David Gray: I think it shines a light on more facets of my writing and my head than previous records, which were pitched in a certain place. I’ve been in quite an inward zone while I was post-fame and post a few deaths, and the strain in my private life and the strain of just being away all the time and having young children and all this stuff going on and trying to work out how best to deal with it all. I’ve suddenly freed [myself] and it reminds me a bit of my first record. This record, it’s very divergent. There’s not one song that typifies it, there’s lots of different types of stuff. But in terms of the ideas that it presents and the wit of some of it, I think its far more reflective of me as a whole, because people talk to me sometimes and they—I don’t know what they’re expecting—can’t believe I’ve got ideas or I give a fuck, or I might punch someone in the face. It’s like, well of course, I’m a human. Are you offended? It’s like; life is hard to swallow, isn’t it most of the time? It’s like; you can’t move an inch without salesman pitching you on some fucking bullshit they’ve dreamt up. It’s like, it’s a constant struggle just to stand still and not be overcome by a sense of loathing. And yet it’s completely wonderful as well. I don’t know. So, I guess, yeah, I’m delighted with this record in that respect. I feel that it’s a work of greater maturity in terms of the writing and I do think there are songs on there that are very like things that I have written before. Like Jackdaw: ballads that people can probably latch onto immediately.

And all of the songs on there, I’ve written some things sort of similar-ish too, but it’s just better constructed. And then there are things like Nemesis on there, which I thinks sort of transcend anything I’ve managed to do so far. I think they are much more elegant constructs than what I’ve tried to say—[which is] the same thing, but I’ve not said it as well. That’s all we’re up to: saying the same thing in different ways.

Question: What are the plusses and minuses of working with a producer?

David Gray: Well, I’ve had a few records with producers and various entanglements with them. Working with Marius on Slow Motion was a very successful project and at that point, I just bought this big studio and I really needed a little help in learning how to use it or to think within the scope that it offered me because I had just basically been making records in a very sort of bedroom way. And that’s how I found my sound finally. Or learn to relax in the studio. A producer gives you objectivity. He’s not actually playing the music, he’s sitting their listening and obviously whenever you get someone like that, it can be very, very helpful in all things.

[Marius] supposedly helps people to express themselves or relax within the whole thing, or try something they wouldn’t have tried or has ideas. I mean, some artists are pretty clueless and they need somebody to do everything to do everything for them. And then you get – well I think pretty much all of the interesting artists will have very strong ideas about how it should be, but some people aren’t very practical or they’ve not got very good people skills, is a polite way of saying they’re rude fucking twats. And they need somebody who can sort of get everybody working together. So, they think that they are some sort of divine presence that’s going to come in and sort of create magic. So, it’s like, anyway, sometimes it feels like you need some external influence, some objectivity and a little bit of magic from somewhere, a little bit of guidance.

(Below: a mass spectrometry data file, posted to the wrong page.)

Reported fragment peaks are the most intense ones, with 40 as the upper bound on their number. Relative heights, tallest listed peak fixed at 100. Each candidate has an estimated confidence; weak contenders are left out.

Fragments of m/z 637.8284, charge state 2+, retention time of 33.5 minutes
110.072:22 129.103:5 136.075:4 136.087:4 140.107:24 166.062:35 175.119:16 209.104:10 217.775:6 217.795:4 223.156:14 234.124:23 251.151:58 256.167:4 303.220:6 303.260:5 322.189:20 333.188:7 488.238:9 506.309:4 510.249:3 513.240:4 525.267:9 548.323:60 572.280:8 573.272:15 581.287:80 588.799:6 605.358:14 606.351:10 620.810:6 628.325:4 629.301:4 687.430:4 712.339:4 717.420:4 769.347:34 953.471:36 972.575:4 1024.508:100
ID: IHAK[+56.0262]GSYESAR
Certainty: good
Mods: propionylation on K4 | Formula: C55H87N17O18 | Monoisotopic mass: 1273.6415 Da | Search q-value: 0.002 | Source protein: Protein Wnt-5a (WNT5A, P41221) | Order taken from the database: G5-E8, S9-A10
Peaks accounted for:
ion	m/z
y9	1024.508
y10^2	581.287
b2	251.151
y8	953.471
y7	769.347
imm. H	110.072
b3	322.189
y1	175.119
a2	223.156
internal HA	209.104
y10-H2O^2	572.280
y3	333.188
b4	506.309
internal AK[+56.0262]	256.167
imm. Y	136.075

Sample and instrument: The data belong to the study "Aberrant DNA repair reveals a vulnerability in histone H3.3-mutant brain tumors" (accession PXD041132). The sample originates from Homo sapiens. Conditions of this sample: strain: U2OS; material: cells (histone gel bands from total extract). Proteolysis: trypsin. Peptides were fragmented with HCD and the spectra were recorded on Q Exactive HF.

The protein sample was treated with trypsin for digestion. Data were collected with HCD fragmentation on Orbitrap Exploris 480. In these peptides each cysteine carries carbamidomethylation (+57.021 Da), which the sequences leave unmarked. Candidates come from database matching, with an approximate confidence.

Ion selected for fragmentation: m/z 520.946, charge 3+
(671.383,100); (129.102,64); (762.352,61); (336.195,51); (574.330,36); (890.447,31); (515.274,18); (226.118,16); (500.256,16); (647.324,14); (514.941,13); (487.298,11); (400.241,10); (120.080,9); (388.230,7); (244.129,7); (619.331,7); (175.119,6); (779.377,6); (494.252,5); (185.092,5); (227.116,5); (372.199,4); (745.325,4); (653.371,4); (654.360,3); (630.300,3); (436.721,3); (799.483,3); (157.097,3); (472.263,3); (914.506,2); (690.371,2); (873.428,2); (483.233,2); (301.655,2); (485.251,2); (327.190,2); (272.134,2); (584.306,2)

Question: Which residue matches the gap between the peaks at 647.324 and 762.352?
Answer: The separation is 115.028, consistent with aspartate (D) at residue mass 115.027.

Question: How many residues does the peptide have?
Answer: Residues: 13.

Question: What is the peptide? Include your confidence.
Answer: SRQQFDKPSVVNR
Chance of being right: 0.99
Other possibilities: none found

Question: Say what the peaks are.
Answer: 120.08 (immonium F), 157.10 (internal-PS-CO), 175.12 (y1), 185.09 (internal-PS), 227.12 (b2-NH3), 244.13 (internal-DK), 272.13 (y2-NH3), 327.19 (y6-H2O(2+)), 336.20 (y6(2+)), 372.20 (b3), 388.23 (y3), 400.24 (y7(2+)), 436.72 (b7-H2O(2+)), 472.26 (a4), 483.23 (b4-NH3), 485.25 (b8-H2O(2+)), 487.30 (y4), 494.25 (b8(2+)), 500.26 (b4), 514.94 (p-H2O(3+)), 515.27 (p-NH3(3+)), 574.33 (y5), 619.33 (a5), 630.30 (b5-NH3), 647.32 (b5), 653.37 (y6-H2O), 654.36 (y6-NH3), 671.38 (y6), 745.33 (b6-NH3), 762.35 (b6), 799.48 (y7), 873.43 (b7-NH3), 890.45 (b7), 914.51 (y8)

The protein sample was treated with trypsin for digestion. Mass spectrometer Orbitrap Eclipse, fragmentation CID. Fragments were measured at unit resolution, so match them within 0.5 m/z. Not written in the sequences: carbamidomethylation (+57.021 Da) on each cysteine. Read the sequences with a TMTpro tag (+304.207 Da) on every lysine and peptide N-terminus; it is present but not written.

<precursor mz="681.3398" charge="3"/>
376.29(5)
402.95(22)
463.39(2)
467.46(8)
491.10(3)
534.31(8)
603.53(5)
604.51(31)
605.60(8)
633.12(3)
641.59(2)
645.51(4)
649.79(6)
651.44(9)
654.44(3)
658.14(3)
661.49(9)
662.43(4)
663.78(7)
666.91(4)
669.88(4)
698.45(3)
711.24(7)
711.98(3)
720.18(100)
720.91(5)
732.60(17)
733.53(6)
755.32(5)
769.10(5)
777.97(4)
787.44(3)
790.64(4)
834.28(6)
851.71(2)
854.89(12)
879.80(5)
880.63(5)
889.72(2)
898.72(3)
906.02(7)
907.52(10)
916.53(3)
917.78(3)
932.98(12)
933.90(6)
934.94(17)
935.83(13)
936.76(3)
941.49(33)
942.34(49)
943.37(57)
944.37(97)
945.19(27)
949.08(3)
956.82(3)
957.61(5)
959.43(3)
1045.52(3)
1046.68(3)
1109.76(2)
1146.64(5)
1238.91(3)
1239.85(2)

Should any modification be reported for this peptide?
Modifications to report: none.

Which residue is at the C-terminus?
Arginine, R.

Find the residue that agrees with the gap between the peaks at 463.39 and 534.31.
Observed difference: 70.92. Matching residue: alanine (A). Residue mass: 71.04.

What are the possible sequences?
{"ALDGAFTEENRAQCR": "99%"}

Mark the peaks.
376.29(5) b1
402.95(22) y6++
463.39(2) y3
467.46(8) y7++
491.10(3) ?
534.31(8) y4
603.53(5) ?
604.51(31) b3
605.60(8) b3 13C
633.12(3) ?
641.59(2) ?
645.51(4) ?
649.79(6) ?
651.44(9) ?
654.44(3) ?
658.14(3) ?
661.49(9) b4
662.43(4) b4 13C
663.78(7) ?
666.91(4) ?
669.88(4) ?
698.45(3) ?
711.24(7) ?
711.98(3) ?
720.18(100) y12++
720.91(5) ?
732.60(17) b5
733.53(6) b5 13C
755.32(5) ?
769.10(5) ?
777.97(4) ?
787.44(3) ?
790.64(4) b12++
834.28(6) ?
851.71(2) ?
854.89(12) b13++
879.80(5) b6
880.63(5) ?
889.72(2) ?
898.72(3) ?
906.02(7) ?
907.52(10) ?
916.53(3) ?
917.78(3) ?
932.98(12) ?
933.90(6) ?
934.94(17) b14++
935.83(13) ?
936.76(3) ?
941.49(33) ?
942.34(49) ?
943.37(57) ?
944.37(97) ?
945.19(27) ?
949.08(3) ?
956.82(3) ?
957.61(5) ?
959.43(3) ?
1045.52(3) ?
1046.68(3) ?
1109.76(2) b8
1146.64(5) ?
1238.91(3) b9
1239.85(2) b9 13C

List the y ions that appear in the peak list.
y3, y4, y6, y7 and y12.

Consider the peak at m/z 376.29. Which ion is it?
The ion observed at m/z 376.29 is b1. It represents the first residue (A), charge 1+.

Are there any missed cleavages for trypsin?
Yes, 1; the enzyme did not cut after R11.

I’d heard that Marius had made lots of interesting records and quite grand. He was obviously quite baroque in his sort of soundscapes, and that was completely running contrary to the way that I would normally do things. So it made for an interesting combination. But this time around, I think if the magic is happening in the band then that's what you're looking for the producer to create, and that I knew exactly what to do with this and it was right up my alley. Fun, you know. My music. But I mean, it was, you didn't have to do much with it because we were getting a live tape, which has a certain sort of thing to it. Everything glues together in a certain way when you record like that. And you don't need to [add] loads of stuff on it to make it sound convincing. It is convincing; it's the real thing. It sounds good just as the naked truth of what is. So [with] overdubs and all that, it was obvious when the big gestures needed to be made production-wise.

But I guess I gained a lot of confidence slowly over the years about my own opinion and being able to express it. I think the big problems I had in the studio when I was younger was I couldn’t really articulate what I wanted. I couldn’t speak drummer language, or engineer language; I didn’t know what all the knobs did on the desk, or whatever. But slowly I’ve gleaned little bits of important information and terminology down the years, and I can just about express myself without pissing everybody off. So, it’s often people would get pissed of when you’re not trying to piss them off, you’re just trying to explain what it is you want. All they know is you don’t like what they’re doing right now. It might be that they’re only seven inches away from the thing you actually do want. And you can’t quite get them there.